Running a business often means that you will be faced with situations that require you to think fast and yet think well. Business operations that call for such judgement and decisive action are made up of different situations that can get in the way of making good decisions - or help you make them.
The trick is understanding the side of the problem that you can do something about: that area where after everything’s been said, it’s your turn to get things done. There are three key areas of operations that can be hinder your ability to make crucial business decisions and identified how can you turn them around to be one of your greatest operational strengths.
Time is often one of the greatest contributors to the urgency of the decision you need to make, as well as the culprit as to why it goes wrong. It’s a resource that you don’t control; a process that you can’t halt or speed up. All these factors can work to your advantage.
How much time you have? This is essential to identify in any operation, whether it’s involved in everyday decisions or actions in a moment of a crisis. Take into account what timeframe you need to work with and plan your strategy accordingly.
How much of that time can be used? Time is a factor that is often out of your control and in crucial business decisions as a lack of foresight can result in money lost. Take into account how much time can be used by your employees, yourself and your project. Budget the time of everyone involved as much as you can, plus add 30% more. Budgeted time is one of the best ways to formulating a good decision process.
After the timeframe often comes the question of resources: what/who will be performing the task. Resources may seem tricky to manage due to the number of different specialisations, departments and people involved, but a very simple trick is to lay out the task in such a way that it naturally gravitates towards the people best suited to undertake it.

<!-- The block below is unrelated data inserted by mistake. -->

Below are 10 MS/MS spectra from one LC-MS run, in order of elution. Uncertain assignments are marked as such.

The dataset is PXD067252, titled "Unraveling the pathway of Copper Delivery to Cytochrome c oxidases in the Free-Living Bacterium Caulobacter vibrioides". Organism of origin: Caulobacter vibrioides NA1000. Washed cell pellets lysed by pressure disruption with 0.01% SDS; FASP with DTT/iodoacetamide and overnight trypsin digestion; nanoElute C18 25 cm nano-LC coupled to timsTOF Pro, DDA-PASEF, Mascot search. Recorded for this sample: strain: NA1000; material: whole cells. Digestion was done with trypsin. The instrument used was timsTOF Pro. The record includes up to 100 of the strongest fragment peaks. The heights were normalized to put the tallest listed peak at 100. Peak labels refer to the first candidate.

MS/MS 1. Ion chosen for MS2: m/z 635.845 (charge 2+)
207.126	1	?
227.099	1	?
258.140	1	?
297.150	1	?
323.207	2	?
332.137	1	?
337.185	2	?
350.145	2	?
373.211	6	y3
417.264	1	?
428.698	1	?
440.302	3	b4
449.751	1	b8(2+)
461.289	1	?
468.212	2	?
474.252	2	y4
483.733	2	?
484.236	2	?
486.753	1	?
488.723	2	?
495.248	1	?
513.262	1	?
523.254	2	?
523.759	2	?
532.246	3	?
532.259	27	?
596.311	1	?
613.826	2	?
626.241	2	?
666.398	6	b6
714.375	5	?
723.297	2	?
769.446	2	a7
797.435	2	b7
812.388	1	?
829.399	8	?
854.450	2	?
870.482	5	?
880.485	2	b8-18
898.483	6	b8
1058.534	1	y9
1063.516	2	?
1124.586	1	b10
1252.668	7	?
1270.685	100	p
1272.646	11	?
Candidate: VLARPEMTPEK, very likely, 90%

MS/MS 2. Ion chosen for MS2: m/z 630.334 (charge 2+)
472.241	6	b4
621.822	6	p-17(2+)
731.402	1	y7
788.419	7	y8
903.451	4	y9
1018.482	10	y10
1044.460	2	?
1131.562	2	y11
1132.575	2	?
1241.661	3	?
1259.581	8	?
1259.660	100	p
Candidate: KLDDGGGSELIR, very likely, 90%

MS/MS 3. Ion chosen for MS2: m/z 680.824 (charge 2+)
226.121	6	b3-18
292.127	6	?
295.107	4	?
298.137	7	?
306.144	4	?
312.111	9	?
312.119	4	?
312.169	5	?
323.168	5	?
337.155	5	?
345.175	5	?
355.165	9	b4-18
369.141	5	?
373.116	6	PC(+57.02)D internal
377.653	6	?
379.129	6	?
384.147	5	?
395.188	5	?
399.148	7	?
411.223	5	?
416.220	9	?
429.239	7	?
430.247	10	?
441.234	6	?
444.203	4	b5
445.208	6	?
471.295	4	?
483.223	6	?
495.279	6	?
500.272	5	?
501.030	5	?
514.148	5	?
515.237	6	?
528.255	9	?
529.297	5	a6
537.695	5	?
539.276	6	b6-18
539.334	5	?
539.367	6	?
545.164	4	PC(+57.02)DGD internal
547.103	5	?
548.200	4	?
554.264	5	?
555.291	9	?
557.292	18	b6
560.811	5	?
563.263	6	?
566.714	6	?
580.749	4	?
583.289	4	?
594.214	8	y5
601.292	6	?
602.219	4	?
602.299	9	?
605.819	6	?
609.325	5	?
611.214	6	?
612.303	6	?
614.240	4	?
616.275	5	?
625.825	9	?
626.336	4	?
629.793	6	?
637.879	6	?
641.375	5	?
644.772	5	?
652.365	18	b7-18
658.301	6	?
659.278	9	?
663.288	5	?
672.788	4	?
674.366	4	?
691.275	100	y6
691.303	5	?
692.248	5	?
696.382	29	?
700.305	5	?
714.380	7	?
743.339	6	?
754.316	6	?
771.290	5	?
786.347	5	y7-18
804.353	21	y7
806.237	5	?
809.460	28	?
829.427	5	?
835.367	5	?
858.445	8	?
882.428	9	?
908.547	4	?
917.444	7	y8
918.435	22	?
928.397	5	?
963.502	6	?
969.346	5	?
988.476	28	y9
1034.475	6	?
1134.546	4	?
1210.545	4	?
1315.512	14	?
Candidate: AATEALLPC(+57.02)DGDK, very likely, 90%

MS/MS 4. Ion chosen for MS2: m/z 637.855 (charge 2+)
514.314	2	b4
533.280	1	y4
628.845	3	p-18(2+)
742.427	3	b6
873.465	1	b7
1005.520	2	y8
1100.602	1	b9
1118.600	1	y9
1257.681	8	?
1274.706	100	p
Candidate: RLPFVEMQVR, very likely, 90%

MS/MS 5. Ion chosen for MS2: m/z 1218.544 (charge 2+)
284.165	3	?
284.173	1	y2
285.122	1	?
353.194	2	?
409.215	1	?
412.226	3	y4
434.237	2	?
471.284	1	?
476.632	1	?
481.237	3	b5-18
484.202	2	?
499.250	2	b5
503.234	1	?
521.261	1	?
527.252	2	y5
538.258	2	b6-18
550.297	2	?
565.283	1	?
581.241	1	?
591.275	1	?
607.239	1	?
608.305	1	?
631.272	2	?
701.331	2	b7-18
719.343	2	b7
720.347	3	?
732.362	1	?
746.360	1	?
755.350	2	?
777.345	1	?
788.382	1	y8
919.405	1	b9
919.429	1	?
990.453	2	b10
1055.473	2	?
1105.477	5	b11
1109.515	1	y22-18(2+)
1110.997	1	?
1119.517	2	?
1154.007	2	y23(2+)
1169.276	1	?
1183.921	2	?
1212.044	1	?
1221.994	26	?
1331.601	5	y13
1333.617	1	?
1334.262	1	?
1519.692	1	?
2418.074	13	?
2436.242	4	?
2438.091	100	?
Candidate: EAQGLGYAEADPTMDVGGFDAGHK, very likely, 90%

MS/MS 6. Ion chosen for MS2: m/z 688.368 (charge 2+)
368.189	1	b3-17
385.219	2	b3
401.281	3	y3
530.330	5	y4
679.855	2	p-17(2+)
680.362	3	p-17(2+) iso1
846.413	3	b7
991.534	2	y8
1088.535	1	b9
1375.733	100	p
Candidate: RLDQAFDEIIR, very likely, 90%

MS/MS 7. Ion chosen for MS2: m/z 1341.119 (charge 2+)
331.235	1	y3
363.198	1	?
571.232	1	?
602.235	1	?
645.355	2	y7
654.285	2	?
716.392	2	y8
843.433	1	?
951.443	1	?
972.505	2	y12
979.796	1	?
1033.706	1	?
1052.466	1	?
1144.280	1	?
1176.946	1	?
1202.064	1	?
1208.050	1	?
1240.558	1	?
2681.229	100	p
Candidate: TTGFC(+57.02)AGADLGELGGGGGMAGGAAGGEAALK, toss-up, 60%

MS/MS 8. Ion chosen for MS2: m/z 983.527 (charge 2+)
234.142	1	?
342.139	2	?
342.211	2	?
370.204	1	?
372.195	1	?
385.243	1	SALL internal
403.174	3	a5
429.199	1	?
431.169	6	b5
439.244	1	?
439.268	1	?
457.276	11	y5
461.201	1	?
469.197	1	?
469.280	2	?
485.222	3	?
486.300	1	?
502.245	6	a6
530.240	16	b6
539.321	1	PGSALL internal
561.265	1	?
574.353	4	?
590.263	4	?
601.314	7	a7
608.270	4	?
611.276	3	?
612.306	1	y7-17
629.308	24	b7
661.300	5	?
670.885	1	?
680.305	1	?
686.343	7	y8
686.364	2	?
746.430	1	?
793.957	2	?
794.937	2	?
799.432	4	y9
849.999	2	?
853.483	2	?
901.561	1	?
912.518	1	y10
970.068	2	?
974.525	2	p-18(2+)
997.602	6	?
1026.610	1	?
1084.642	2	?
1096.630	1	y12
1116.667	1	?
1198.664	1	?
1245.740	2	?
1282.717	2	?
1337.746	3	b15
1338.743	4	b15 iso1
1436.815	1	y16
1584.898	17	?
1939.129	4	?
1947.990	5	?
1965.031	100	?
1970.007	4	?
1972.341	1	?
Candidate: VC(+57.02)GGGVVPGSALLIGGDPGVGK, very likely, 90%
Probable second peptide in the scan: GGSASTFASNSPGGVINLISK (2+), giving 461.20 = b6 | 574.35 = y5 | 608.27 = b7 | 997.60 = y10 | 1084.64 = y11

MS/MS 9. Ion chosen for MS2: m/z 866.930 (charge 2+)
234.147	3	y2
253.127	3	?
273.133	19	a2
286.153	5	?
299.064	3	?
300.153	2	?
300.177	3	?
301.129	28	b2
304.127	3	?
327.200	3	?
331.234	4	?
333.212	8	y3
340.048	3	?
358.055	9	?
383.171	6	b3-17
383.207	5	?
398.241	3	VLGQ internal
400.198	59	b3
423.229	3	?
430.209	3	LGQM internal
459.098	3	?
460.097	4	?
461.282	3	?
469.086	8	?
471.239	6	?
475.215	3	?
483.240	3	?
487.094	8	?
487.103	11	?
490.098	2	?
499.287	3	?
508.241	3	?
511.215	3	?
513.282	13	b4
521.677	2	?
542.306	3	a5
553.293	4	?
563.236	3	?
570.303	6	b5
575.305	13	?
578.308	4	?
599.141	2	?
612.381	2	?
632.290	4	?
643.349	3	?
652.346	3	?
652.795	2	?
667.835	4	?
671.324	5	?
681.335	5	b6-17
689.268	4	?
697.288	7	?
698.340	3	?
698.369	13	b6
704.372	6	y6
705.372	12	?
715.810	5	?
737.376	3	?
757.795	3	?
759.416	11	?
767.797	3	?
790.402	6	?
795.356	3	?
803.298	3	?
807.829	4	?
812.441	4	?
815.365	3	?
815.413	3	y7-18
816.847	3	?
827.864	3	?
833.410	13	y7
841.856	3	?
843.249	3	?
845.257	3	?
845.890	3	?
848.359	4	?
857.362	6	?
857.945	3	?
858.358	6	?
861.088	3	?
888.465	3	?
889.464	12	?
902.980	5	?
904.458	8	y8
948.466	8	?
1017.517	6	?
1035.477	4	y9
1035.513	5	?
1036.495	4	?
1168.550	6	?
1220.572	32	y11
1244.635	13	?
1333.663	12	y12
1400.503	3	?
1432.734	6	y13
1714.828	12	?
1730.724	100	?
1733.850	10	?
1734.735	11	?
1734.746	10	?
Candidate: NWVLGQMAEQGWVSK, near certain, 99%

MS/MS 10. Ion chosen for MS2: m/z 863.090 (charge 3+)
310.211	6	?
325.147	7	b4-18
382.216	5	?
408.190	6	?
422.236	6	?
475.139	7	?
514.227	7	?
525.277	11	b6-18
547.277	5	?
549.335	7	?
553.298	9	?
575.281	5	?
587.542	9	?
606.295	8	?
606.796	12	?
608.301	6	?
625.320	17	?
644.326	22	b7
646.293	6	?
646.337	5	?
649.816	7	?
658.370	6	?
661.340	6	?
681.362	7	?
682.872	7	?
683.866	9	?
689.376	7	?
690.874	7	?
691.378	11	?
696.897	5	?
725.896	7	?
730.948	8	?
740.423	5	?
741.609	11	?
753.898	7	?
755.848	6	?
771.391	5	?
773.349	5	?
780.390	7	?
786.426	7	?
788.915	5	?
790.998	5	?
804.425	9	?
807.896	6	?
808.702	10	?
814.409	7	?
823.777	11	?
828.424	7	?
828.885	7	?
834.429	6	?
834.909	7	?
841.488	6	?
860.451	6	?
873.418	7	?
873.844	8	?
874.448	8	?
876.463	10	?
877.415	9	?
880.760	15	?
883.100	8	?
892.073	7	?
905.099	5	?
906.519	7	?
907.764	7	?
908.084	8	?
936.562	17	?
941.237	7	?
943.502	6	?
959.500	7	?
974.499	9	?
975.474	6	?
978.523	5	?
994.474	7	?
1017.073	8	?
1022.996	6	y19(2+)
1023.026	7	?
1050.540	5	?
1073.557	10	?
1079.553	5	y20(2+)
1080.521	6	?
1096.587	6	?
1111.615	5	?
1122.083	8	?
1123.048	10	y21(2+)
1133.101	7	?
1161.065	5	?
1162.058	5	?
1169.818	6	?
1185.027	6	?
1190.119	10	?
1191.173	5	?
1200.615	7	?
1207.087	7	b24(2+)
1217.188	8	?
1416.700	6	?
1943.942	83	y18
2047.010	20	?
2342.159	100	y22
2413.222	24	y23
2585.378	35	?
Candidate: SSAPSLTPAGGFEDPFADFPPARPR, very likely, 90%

Take caution in assigning tasks to more qualified personnel. Once time has been budgeted, the question now is having all these resources work together efficiently - and merely clumping them all together is often a mistake that can occur in any operation.
Delegate and divide tasks among those who can do them well. Resources work best with tasks they’re designed for, once you’ve assigned a manager that can effectively oversee the entire construction or execution of the task at hand, you’ll have a team that can readily deal with the tasks assigned to them in an efficient and timely manner. Resources that are managed well are money well-spent and can contribute greatly to how effective your decisions will be.
Finally, processes are the final (and therefore should be most flexible) factors that can influence decision making. Processes can often determine how fast your decisions can take effect. They’re the most flexible of the factors that determine your decision making because they’re almost always the final say in how your operation proceeds.
Processes can either be shortened or lengthened, but a central idea that you need to remember is that your processes need to be as efficient as possible. This will largely rely on how well you’ve handled time and resources.
Be open and sought new information, strategies, or simply a more suitable time and place for making decisions. Processes will organically unfold their way if you’ve managed your time and resources wisely.